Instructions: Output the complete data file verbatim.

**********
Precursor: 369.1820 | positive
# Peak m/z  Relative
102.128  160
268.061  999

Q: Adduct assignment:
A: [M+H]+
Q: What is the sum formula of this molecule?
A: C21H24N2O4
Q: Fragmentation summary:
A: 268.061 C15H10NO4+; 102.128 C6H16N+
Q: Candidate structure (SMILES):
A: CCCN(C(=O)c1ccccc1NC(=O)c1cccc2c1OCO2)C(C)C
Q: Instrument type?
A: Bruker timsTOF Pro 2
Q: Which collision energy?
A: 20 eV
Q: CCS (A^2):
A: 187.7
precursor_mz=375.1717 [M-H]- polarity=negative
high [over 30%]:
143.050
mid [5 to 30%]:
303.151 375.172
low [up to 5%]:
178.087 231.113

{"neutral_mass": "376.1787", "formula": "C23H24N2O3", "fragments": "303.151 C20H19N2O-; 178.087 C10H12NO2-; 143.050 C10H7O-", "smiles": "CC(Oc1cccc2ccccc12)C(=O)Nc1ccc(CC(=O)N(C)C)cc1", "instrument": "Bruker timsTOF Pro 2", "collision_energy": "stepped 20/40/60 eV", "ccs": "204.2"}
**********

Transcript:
Precursor: 369.1820 | positive
# Peak m/z  Relative
102.128  160
268.061  999

Q: Adduct assignment:
A: [M+H]+
Q: What is the sum formula of this molecule?
A: C21H24N2O4
Q: Fragmentation summary:
A: 268.061 C15H10NO4+; 102.128 C6H16N+
Q: Candidate structure (SMILES):
A: CCCN(C(=O)c1ccccc1NC(=O)c1cccc2c1OCO2)C(C)C
Q: Instrument type?
A: Bruker timsTOF Pro 2
Q: Which collision energy?
A: 20 eV
Q: CCS (A^2):
A: 187.7
precursor_mz=375.1717 [M-H]- polarity=negative
high [over 30%]:
143.050
mid [5 to 30%]:
303.151 375.172
low [up to 5%]:
178.087 231.113

{"neutral_mass": "376.1787", "formula": "C23H24N2O3", "fragments": "303.151 C20H19N2O-; 178.087 C10H12NO2-; 143.050 C10H7O-", "smiles": "CC(Oc1cccc2ccccc12)C(=O)Nc1ccc(CC(=O)N(C)C)cc1", "instrument": "Bruker timsTOF Pro 2", "collision_energy": "stepped 20/40/60 eV", "ccs": "204.2"}